The fatal shooting of a 19-year-old Baltimore man at Towson Town Center Monday night was not a "random" act, Baltimore County Police Chief Jim Johnson announced Tuesday.
Johnson, speaking at a press conference at the Baltimore County Public Safety Building in Towson on Dec. 20 said, "We know now, based on the investigation so far, that this absolutely was not a random act of violence" adding that detectives have also ruled out the possibility of a robbery as a motive for the killing.
Rodney Vest Pridget, 19, of the Baltimore area, died of gunshot wounds outside Nordstrom at about 6:20 p.m. Dec 19.
According to Johnson, the victim and the assailant were in the mall prior to the shooting, although Johnson could not say whether the parties were engaged in a dispute or if the victim and his assailant had a relationship prior to the shooting.
But after police established that the attack was not random, Johnson emphasized that mall-goers should not fear going to the mall to finish their holiday shopping.
"Our shoppers are safe in Baltimore County," Johnson said. "We want our people, our citizens to come out and feel safe with the children."
Fifth District County Councilman David Marks wrote in an email Tuesday morning that he was "obviously upset" by the incident and had been in contact with Johnson, Towson police and mall management.
Marks said he had received about a dozen calls and/or emails from concerned constituents Tuesday, and at the news conference announced that ultimately, mall-goers will "be more safe (now) than … before" the shooting.
Johnson said technology has played a "significant role" in helping the investigation so far.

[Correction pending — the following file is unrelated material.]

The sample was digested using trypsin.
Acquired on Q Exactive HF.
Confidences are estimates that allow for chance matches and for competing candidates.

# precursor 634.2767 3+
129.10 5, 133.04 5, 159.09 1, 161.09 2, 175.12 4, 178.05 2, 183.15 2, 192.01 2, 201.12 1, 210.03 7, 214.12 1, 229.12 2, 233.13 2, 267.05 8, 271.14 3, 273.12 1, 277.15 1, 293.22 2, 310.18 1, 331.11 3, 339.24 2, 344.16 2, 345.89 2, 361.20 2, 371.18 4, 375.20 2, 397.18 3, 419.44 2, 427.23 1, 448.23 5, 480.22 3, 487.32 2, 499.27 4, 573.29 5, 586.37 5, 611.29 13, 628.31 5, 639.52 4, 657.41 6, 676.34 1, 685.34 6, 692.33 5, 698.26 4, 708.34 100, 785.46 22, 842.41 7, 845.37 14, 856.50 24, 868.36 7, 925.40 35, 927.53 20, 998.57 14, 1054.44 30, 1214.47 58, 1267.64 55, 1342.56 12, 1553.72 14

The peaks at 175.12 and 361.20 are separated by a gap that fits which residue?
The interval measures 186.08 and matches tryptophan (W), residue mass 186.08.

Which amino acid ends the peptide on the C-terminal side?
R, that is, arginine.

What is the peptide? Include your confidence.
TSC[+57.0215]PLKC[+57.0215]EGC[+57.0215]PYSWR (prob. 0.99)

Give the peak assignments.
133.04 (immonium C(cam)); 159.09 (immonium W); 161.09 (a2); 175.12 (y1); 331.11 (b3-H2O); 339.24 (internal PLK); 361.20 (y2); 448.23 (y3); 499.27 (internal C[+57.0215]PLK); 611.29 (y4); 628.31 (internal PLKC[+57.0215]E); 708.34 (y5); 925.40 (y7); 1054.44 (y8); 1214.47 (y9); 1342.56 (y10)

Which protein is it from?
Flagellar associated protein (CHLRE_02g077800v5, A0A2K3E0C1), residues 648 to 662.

In addition to cameras inside the mall, Johnson said information gleaned from outside cameras that are now required at shopping centers by county law have helped advance the investigation. Johnson would not say exactly what the video showed.
In 2005, County Executive Kevin Kamenetz — then a County Council member — championed a bill requiring cameras be installed at area malls and shopping centers that contained at least 15 storefronts. This, in the wake of a February 2005 fatal shooting of a popular St. Paul's School teacher.
Contacted the day after the shooting, Kamenetz told the Towson Times that he was "pleased that the surveillance cameras are another effective tool" in helping police solve crimes. Police "cleared 100 percent of the homicides committed in Baltimore County in 2010," Kamenetz said.
Johnson said the department is "optimistic" that they will ultimately clear this case.
"We have hard-working detectives and field personnel that are running out many leads at this time," Johnson said.Copyright © 2014, The Baltimore Sun